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Chicken stock cubes, also sometimes called chicken bouillon cubes, are small blocks of dried, highly concentrated chicken stock which can be rehydrated for use in recipes that call for liquid stock. In addition to chicken extract, chicken stock cubes also usually contain salt and various seasonings. Many cooks find stock cubes useful because they are inexpensive, easy to store, and convenient to use. Detractors of the cubes argue that their flavor is decidedly inferior to that of homemade stock, and that they contain unhealthy ingredients. Those who wish to prepare their own chicken stock cubes can do so by simmering chicken bones in water for several hours, discarding the bones, and then reducing the remaining liquid until it reaches a thick consistency.
In general, chicken stock cubes can be used in any recipe that calls for liquid chicken stock. They may, for instance, be used to make a base for soup or added to mashed potatoes or rice for extra flavor. Normally, stock cubes are not incorporated directly into a dish, but instead are first combined with boiling water. The water’s temperature causes the cubes to dissolve, creating a liquid stock that is then ready for use.
As their name would suggest, one of the primary ingredients in most chicken stock cubes is chicken extract, which is usually produced by slowly simmering chicken bones to draw out their marrow. This extract is generally combined with salt as well as some form of fat, and in some cases, vegetable extract, seasonings, and other assorted additives. The resulting mixture is dehydrated until it reaches a crumbly, solid state. At this stage, commercial stock cubes are usually cut into small squares or rectangles and wrapped in foil-backed paper.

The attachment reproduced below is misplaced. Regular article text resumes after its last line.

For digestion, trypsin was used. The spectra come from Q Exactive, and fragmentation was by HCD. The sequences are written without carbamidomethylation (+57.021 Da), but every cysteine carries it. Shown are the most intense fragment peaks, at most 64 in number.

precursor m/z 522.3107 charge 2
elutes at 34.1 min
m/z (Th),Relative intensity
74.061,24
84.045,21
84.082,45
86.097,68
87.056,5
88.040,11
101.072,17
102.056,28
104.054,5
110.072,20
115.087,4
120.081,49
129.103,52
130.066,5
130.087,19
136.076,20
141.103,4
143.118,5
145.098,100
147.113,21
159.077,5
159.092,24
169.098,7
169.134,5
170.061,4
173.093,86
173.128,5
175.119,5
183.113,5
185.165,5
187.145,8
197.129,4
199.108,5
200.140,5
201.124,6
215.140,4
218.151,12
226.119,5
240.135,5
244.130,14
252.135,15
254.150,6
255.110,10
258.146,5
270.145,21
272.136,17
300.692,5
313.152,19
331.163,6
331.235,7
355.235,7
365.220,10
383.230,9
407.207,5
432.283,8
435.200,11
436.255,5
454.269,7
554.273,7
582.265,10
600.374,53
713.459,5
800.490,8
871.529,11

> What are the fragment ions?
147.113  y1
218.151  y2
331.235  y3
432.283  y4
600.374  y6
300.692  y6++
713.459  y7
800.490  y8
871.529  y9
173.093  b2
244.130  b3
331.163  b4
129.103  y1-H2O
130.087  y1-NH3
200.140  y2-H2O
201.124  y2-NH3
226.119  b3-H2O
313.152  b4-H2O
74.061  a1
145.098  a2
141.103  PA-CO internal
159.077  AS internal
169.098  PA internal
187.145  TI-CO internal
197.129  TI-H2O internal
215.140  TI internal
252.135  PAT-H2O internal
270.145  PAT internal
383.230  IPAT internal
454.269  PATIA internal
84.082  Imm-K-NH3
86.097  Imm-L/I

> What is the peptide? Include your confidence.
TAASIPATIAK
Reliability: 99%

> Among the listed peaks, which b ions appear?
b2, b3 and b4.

There are several advantages to using chicken stock cubes instead of homemade or store-bought liquid stock. First of all, the cubes tend to be moderately to significantly cheaper than liquid stock. They also occupy far less storage space than their liquid counterpart. Further, while cubes do not generally save time as compared to store-bought liquid stock, they require far less preparation than homemade stock.
Many cooking experts argue, however, that the taste of chicken stock cubes cannot compare to that of a homemade stock. In addition, they hold that the ingredients included in many commercial cubes make them far less healthy than liquid stock. For instance, many cubes found in supermarkets contain high levels of sodium, and also contain monosodium glutamate, a flavor enhancer which may cause mild allergic symptoms in some people.
Those who are concerned about the taste and healthfulness of store-bought chicken stock cubes may wish to try preparing their own cubes at home. Making homemade stock cubes usually begins with the same process used to make liquid stock. First, chicken bones, vegetables, and seasonings are simmered in water for several hours. Then, the solid ingredients are discarded and the remaining liquid is chilled, skimmed, and reheated until it congeals. This congealed liquid is hardened in the refrigerator and then cut into cubes which can be used immediately or stored in the freezer.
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